Sutton Hoo Helmet (sculpture)
Sutton Hoo Helmet is a 2002 sculpture by the English artist Rick Kirby. It is a representation of the Anglo-Saxon namesake helmet found in the Sutton Hoo ship-burial, and was commissioned by the National Trust to hang outside the Sutton Hoo visitor centre. Together with the centre, the sculpture was unveiled by Nobel laureate Seamus Heaney on 13 March 2002.
The sculpture is 1.8 m (5.9 ft) high, 1.2 m (3.9 ft) wide, 1.6 m (5.2 ft) deep, and weighs 900 kg (2,000 lb); it is made of mild steel plates that are coloured red. Designed to have a "fierce presence", it takes as its inspiration the fragmentary appearance of the reconstructed helmet rather than the glistening replica made by the Royal Armouries. Steel is Kirby's favoured medium, giving him "the ability to go huge" and the "whoom-factor!", as he terms it, that are seen in Sutton Hoo Helmet. The sculpture is also illustrative of Kirby's largely figural body of work, and its mask-like quality has been repeated in subsequent pieces.
Sutton Hoo Helmet was commissioned for the Sutton Hoo visitor centre, unveiled in March 2002. Four years earlier the 245-acre Sutton Hoo estate had been donated to the National Trust upon the death of Annie Tranmer. She had been the last owner of the estate, coming after the Barton family and before them the Prettys, under whose ownership the Sutton Hoo ship-burial had been excavated in 1939. The National Trust began plans to construct a visitor centre, and in 2000 van Heyningen and Haward Architects were chosen to design it. Their work included the overall planning of the estate, the design of an exhibition hall and visitor facilities, car parking and the restoration of the Edwardian house to provide additional facilities. The £5m visitor centre was opened on 13 March 2002 by Nobel laureate Seamus Heaney, whose translation of Beowulf, an Anglo-Saxon epic poem that describes extravagant burial customs similar to those observed at Sutton Hoo, had been published in 1999.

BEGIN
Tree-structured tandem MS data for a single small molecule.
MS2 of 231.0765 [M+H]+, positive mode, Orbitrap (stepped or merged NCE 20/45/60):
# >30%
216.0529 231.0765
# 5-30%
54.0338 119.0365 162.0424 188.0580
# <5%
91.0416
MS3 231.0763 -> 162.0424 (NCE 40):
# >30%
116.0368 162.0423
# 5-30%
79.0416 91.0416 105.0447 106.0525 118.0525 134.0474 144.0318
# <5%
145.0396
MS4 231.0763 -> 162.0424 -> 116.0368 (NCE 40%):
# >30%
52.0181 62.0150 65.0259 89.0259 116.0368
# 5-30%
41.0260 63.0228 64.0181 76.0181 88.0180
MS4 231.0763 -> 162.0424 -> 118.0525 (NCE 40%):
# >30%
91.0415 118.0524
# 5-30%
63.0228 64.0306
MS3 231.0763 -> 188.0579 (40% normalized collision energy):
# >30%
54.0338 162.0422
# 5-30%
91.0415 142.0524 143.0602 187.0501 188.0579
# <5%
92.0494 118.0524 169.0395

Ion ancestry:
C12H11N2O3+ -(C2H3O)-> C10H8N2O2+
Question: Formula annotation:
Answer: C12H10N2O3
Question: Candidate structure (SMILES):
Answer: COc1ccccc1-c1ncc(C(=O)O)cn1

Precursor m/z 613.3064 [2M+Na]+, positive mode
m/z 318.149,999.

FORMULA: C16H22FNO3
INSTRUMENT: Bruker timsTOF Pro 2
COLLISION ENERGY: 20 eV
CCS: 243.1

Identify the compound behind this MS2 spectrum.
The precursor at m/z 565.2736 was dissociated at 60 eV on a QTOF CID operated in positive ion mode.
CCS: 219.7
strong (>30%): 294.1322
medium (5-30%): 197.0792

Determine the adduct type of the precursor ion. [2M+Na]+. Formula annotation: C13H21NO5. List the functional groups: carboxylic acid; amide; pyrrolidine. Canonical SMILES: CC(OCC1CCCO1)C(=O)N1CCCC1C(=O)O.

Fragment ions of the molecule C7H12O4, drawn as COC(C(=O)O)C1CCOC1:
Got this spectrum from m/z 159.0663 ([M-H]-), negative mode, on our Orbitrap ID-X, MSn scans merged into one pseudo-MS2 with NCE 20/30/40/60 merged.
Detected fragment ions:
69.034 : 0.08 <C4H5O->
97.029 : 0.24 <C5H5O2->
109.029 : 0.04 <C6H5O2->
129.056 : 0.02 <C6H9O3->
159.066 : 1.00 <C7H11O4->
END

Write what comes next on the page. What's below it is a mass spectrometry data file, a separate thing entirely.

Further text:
For the visitor centre, the National Trust also commissioned English sculptor Rick Kirby to create a sculpture of a helmet; he was tasked with making something with a "fierce presence". The resulting piece, Sutton Hoo Helmet, was winched into place above the entrance of the visitor center on 26 February 2002, ahead of its official unveiling in March.
Sutton Hoo Helmet is based on the famous Sutton Hoo helmet found in the Sutton Hoo ship-burial, but rendered on a much grander scale. It is made from 900 kg (2,000 lb) of mild steel steel plates that have been coloured red, and is 1.8 m (5.9 ft) high, 1.2 m (3.9 ft) wide, and by 1.6 m (5.2 ft) deep. The external structure rests on an internal steel frame.
Like the Anglo-Saxon helmet, which was found in more than 500 fragments, Kirby's piece is made of many pieces of metal, evoking an object reconstructed by an archaeologist. The sculpture intentionally emulates the fragmentary appearance of the helmet's second reconstruction, reassembled from 1970 to 1971 by Nigel Williams, rather than the glistening replica made by the Royal Armouries. Sutton Hoo Helmet was described by the National Trust as "fantastic – such a striking image and it has a real wow factor."
Both the material and the subject of the Sutton Hoo Helmet are typical of Kirby's body of work. Steel is Kirby's material of choice, for what he describes as "the ability to go huge" and its "whoom-factor!" Much of Kirby's other work focuses on the human face and form, and his later pieces Masks and Vertical Face repeat the same staring, unemotive quality.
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